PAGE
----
5. An advisor that doesn’t follow a model that wealthy people use. All financial planning should be based on a successful model, not on pushing financial products. Otherwise, you end up with a “hodgepodge” of different financial products that do not work together to reach your objectives. Beware the planner who prepares a computerized plan and then wants to charge you to invest your money. It’s the hottest scam out there right now. These guys make their money by charging fees to place your assets with a money manager, not by coordinating all of your assets to work together in harmony.

No one likes feeling like they might be taken advantage of and the financial services industry preys on the unsuspecting public.

However, there are pluses to working with a financial advisor. Good advisers help their clients stay the course, helping clients manage the psychological roller coaster ever-present when markets swing wildly during economic tumult.  There are plenty of great advisers.  But you have to look carefully for ones that aren’t just paid a commission to sell you products.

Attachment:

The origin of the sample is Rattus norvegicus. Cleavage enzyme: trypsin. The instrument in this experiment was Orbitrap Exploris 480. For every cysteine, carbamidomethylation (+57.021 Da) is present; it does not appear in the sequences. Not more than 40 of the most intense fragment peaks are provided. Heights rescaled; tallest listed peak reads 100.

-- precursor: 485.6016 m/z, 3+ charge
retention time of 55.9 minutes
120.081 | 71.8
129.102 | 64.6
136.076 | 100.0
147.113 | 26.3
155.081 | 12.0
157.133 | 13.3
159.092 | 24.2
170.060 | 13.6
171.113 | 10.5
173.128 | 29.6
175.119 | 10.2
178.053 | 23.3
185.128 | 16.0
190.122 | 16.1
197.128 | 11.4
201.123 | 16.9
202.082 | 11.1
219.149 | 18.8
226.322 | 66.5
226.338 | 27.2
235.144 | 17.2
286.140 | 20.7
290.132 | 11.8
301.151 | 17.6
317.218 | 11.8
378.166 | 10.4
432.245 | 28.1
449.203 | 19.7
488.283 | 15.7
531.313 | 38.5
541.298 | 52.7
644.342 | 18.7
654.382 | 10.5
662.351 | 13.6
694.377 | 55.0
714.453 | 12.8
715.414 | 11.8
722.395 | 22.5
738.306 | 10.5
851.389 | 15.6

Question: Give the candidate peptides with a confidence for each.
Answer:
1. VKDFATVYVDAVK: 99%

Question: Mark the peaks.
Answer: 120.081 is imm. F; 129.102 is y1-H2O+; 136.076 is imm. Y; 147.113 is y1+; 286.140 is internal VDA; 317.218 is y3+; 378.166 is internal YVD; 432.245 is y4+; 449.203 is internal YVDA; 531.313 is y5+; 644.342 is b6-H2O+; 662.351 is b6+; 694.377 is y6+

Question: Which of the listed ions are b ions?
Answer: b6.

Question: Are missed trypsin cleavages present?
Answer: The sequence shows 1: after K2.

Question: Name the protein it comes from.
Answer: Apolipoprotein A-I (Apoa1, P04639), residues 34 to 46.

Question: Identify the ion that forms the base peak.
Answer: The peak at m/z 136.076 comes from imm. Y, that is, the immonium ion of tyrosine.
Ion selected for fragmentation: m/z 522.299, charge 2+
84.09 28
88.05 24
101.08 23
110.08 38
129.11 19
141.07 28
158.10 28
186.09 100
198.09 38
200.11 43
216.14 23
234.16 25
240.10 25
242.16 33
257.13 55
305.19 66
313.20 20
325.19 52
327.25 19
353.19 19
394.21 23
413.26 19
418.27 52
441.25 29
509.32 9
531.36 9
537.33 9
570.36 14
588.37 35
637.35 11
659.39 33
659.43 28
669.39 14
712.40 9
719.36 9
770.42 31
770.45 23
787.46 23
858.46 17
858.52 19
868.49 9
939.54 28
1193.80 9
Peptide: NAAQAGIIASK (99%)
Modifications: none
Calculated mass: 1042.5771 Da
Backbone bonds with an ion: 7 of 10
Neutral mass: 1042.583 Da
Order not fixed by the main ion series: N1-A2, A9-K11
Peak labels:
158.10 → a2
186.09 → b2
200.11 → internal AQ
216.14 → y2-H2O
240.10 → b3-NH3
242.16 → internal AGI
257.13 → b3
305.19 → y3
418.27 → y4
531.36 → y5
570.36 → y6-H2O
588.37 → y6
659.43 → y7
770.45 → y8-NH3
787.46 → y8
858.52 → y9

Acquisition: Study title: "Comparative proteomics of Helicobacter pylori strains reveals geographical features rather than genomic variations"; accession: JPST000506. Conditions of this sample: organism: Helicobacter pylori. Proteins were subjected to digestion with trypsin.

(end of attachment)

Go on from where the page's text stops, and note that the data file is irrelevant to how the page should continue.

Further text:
Much like you'd go to the doctor for health reasons—you may want to build a relationship with a "money doctor". Financial advisors often have the knowledge and experience in working with all sorts of financial products and services that you may not have the time to devote to learning. A great financial advisor will have many years of handling different sorts of complex financial and life situations and can use that experience to help you address your own unique needs and wants.

However, in the end, the conflicts of interest in dealing with an advisor are a huge distraction from getting the financial help you need to be successful. If advisors are not making money for their company, they are not an asset to the firm. This means if they are not gaining clients and bringing in money management fees and commissions, they will surely lose their job.

This means that “sales skills” are the premium at financial institution, not necessarily financial acumen. And, the customer is the one who always pays the price.

I understand that people choose salespeople that they know, like, and trust.

However, when choosing a financial advisor, that just isn’t enough anymore.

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About Article Author

Joseph C. Newtz
Joseph C. Newtz

As a Certified Financial Education Instructor and Certified Life Coach, Joe is a bestselling author and a leader in the financial services industry who is on a personal mission to help millions of “Middle-class Americans” dramatically improve their financial well-being.

He was previously the featured columnist for, has recently published a book titled:  MoneyRx: Your Prescription for Financial Success (available on and also posts a weekly blog at Joe is also a featured speaker for the Personal Finance Speakers Association (